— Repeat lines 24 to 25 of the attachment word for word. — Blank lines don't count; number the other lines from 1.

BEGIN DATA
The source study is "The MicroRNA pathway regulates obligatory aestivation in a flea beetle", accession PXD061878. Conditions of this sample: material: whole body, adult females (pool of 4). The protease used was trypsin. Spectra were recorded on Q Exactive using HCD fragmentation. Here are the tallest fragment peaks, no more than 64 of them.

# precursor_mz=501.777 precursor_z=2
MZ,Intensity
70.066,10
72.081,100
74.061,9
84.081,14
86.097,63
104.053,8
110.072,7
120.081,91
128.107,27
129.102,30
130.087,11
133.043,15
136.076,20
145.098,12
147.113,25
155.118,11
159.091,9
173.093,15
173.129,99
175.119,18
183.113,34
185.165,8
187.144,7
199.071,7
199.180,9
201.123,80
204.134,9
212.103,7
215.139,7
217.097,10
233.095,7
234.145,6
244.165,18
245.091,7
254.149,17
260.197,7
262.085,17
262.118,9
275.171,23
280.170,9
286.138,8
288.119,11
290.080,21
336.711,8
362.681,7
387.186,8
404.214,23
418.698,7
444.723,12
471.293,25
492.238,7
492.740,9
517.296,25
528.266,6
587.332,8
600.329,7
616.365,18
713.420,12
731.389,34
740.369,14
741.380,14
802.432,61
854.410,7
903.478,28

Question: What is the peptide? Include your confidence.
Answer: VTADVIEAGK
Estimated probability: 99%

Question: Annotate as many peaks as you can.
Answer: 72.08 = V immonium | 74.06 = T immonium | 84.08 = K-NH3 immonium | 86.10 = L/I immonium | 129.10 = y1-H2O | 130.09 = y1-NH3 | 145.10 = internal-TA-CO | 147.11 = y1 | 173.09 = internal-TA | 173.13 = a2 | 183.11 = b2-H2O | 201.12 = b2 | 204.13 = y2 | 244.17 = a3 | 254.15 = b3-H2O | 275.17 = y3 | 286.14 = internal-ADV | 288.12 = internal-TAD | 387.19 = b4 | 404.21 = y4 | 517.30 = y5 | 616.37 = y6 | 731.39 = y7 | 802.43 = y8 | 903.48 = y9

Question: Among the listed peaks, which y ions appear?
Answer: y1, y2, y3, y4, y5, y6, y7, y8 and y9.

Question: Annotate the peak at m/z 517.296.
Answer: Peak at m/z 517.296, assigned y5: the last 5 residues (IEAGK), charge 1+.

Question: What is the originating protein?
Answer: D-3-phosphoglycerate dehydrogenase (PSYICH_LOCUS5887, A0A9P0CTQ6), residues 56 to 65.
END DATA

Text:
183.113,34
185.165,8